II. Section 1983 Actions to Enforce Statutory Rights: The Relevant Supreme Court Authority

 42 U.S.C. § 1983 provides a private cause of action against any person who under color of state law deprives another of "any rights, privileges, or immunities, secured by the Constitution and laws [of the United States]." Although the cause of action dates back over 120 years, originating in Section 1 of the Civil Rights Act of 1871, 17 Stat. 13 (commonly referred to as "the Ku Klux Klan Act"), it is only in the last fifteen years that litigants have invoked it as a vehicle to vindicate federal statutory, as opposed to constitutional, rights.

 The Supreme Court's sanctioning of § 1983 actions based on statutory rights has not come without considerable debate. One need only look to the thoughtful discussions of the legislative history of § 1983 in the concurring opinions in Chapman v. Houston Welfare Rights Org., 441 U.S. 600, 60 L. Ed. 2d 508, 99 S. Ct. 1905 (1979), to understand how reasonable people might differ in their conclusions. Justice Powell's meticulous review of the statute's lineage leads him to find that "the phrase 'and laws' was intended as no more than a shorthand reference to the equal rights legislation enacted by [the Reconstruction] Congress." Id. at 625. On the other hand, Justice White's equally painstaking analysis supports his opinion that § 1983 applies to "all rights secured by federal statutes unless there is clear indication in a particular statute that its remedial provisions are exclusive or that for various other reasons a § 1983 action is inconsistent with congressional intent." Id. at 672.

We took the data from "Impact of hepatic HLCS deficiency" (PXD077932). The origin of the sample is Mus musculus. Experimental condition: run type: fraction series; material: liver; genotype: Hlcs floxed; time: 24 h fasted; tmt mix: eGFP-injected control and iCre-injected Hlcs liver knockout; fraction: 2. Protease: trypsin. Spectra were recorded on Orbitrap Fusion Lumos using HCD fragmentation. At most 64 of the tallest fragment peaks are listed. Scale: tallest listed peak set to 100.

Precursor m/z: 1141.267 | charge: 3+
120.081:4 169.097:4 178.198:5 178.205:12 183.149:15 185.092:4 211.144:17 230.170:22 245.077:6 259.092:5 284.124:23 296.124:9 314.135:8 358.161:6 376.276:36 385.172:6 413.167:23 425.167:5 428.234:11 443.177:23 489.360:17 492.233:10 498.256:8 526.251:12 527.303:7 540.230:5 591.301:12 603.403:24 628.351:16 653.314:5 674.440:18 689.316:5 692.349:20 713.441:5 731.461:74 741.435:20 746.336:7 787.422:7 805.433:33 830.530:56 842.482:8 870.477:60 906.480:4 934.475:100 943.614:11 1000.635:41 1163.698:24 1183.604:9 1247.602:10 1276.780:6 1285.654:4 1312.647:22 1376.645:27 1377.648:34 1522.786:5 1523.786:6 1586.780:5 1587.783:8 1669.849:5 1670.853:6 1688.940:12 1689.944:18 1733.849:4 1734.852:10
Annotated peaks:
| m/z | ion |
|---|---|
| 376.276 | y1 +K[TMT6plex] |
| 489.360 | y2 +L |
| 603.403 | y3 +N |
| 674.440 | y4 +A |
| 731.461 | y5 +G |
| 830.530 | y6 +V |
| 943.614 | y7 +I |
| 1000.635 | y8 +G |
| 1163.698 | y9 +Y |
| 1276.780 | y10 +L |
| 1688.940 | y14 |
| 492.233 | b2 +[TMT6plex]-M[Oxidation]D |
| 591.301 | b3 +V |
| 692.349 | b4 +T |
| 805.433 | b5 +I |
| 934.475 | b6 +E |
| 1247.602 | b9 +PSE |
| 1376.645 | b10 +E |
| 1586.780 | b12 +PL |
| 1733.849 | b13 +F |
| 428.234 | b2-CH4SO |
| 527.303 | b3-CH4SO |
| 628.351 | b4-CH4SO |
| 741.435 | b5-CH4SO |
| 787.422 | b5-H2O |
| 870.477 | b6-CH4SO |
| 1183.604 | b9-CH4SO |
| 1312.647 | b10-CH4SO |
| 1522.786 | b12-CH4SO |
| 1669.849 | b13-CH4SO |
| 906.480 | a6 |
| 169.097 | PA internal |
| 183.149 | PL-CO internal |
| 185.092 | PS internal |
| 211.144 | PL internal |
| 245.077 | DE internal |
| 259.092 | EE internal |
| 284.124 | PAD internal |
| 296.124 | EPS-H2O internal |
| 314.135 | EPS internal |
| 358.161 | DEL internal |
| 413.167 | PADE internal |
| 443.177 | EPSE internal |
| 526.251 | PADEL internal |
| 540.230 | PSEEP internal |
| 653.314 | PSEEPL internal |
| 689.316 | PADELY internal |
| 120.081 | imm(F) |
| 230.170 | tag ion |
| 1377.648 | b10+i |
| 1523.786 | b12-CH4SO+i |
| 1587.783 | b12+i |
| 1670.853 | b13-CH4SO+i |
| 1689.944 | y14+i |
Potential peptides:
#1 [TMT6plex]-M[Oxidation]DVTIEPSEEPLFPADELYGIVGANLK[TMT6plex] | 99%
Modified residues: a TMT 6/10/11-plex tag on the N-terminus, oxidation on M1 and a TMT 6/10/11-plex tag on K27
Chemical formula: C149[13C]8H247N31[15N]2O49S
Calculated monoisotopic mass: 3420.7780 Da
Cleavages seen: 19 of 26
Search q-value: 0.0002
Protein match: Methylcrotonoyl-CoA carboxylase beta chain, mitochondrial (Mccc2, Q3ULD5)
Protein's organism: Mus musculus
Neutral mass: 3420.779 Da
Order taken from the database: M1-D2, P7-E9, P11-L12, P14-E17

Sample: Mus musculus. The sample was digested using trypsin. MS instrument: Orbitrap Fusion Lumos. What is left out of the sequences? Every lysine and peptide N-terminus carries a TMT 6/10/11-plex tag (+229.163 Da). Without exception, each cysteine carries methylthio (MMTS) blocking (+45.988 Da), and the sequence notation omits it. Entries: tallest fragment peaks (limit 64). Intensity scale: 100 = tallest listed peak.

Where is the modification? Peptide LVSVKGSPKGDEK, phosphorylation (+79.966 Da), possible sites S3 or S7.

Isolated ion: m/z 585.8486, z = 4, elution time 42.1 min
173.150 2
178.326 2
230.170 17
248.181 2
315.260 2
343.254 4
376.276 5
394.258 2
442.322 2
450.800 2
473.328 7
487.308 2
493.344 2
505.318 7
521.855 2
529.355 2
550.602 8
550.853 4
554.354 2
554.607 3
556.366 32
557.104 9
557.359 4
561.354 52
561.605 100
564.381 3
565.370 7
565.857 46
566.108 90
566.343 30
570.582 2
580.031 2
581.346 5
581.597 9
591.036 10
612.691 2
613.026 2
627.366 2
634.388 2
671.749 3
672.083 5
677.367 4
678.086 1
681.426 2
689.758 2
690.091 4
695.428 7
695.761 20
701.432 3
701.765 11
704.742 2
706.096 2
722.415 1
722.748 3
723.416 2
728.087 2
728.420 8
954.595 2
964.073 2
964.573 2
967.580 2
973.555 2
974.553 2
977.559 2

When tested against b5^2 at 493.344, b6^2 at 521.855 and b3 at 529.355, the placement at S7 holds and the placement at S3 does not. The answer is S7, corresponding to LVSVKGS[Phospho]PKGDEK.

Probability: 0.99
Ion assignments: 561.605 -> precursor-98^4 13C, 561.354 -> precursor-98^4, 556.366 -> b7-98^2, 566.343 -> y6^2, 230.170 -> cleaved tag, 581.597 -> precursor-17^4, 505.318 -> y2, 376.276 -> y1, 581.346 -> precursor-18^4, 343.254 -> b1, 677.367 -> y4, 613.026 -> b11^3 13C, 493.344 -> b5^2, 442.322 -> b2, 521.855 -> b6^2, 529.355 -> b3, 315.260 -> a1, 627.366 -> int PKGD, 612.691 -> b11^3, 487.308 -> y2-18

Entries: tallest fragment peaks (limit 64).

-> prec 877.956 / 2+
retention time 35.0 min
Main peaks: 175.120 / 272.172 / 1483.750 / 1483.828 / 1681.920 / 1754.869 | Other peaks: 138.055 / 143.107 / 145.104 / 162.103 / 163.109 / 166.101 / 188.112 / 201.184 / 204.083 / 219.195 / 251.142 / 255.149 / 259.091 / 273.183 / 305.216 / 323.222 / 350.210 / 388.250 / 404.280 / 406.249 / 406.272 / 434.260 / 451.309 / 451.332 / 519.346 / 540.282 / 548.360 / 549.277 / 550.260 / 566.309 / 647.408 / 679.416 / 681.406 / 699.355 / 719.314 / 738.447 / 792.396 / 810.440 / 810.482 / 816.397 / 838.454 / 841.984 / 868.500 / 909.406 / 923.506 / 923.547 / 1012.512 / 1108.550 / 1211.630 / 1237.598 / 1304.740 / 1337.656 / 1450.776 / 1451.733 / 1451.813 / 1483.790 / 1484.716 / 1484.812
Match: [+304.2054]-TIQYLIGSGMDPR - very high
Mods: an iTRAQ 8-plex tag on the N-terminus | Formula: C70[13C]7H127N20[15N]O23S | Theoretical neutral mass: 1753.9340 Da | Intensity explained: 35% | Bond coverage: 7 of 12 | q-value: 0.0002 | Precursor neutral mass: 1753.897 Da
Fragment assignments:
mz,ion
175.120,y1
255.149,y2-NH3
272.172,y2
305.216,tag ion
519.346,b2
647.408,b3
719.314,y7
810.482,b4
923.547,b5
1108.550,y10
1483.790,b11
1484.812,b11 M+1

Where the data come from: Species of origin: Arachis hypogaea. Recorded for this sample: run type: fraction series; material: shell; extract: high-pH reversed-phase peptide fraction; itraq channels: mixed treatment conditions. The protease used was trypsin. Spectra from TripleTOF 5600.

The following year, the Court seemingly resolved the issue in Maine v. Thiboutot, 448 U.S. 1, 65 L. Ed. 2d 555, 100 S. Ct. 2502 (1980). Focusing on the "plain language" of the "and laws" clause, it concluded simply that the statute "means what it says." Id. at 4-6. Its scope is not "limited to civil rights or equal protection laws." Id. at 6. Rather, it applies to "any right secured by any law of the United States." Id. at 7.

 While it is thus beyond dispute that a § 1983 action can be maintained to vindicate purely statutory rights, the courts have continued to struggle with the question of what constitutes a statutory "right" and whether there are any limits to the cause of action. It is a debate that actively engages the Supreme Court to this day and yields opinions sometimes difficult for lower courts to reconcile.